The first side of joy, I’ve come to find, is the joy that happens to you.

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It’s the birth of a baby. That promotion you’ve been crossing your fingers for. It’s the day where everything is going right, the sun is out, it’s a friday, and the paycheck was good. It’s the moment when you get a phone call from your best friend or you buy your wedding dress and take a look in the mirror. THAT side of joy happens to you without any effort. And it’s our favorite kind. If you deny that–well, I’m pretty sure you’re either lying or you’re just a saint.

Then–there’s the other side of joy. The joy we choose.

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This is the side of joy, I’ve come to find, that can be difficult. It’s difficult simply because it doesn’t exist unless you decide to create it. This is the kind of joy that comes after a year of agonizing through a job you hate and finally deciding to quit and take a leap of faith that another job offer across the country will be better for you. This is the kind of joy that happens after you lost the person you love the most and all you want to do is watch Netflix in bed–but you decide to put on your shoes and go visit someone who’s sick. This is the kind of joy that happens when NOTHING is going right about the day, the paycheck is small, it’s a Monday, the car broke down, the baby won’t stop crying–and you decide to just BE happy anyway, laugh, and take note that the roses in the front lawn have just started blooming. This is the kind of joy that happens when you break free from an oppressive relationship–scared to be alone–but deciding it’s time to make a change. This is the difficult side of joy, and not just for indecisive folks like me.

It’s difficult to choose joy I think, because as humans we have that famous catchphrase that “Life happens” or “You-know-what happens” *Curse word not included*. And in turn, we let it happen–and we become these objects that are just acted upon over and over and over, tumbling and bruising and drifting. We easily fall into a sense of security with just letting the day pan out the way it may and reacting to everything simply because we’re not letting anything react to us.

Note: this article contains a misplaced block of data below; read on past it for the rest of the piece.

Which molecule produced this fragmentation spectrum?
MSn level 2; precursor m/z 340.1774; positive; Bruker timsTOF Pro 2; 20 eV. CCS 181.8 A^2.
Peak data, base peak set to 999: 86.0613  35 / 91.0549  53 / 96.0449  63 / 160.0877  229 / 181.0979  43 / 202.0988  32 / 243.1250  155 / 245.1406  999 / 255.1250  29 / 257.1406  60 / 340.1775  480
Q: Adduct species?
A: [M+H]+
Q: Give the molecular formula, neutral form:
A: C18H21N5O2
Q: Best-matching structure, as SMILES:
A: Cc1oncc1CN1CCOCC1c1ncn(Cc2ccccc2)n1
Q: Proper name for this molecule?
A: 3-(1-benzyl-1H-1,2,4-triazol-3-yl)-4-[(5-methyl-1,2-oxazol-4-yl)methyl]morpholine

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I don’t know about you–but I decided I’m not an object. 

I decided I need to–And YOU need to– start deciding more frequently that life is too precious to live under the authority of paychecks, commitments, fear of change, insecurity, opinions of others, or the whims of chance.

We weren’t created to be acted upon.

In 2nd Nephi 2:25 it clearly says: “Men are that they might have joy”. I’ve heard that scripture a lot. But I never realized until recently the big fat “MIGHT” in the sentence. It doesn’t say we will have joy. It doesn’t say we are given joy. It says we might have it.

But the stipulation is us.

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We’ll have joy if we decide we’re worth it. We’ll have it if we aren’t afraid of change. We’ll have it once we simply decide that it’s what we were created for after all. We’ll have it once we put effort into the gospel and time into those we love. We’ll have it once we realize that we write our own story and can choose what becomes the conflict and when the page can just simply turn without a second thought.

I realize that there are situations where it can be hard to choose joy. Chemical imbalances, mental illnesses, PTSD–and a multitude of other problems and ailments can change or alter the way one thinks or responds. And I’m thankful that there’s help for those kind of situations. I’m not minimizing the pain and frustration that come with that. But with the proper help or medication, there comes a point where you regain the ability to choose again.

We were all given that ability as soon as we came into existence.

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We come into contact with so many decisions every day. What to wear, what to cook for dinner, what to do first on a busy to-do list at work, what time to show up at the meeting, what to say to that sour-faced cashier. And we do it–even easily most of the time. But we often skip out on the choice to have joy. And that’s the most important choice of all today.

So, why not make the choice? As my friend would say–Isn’t that the point?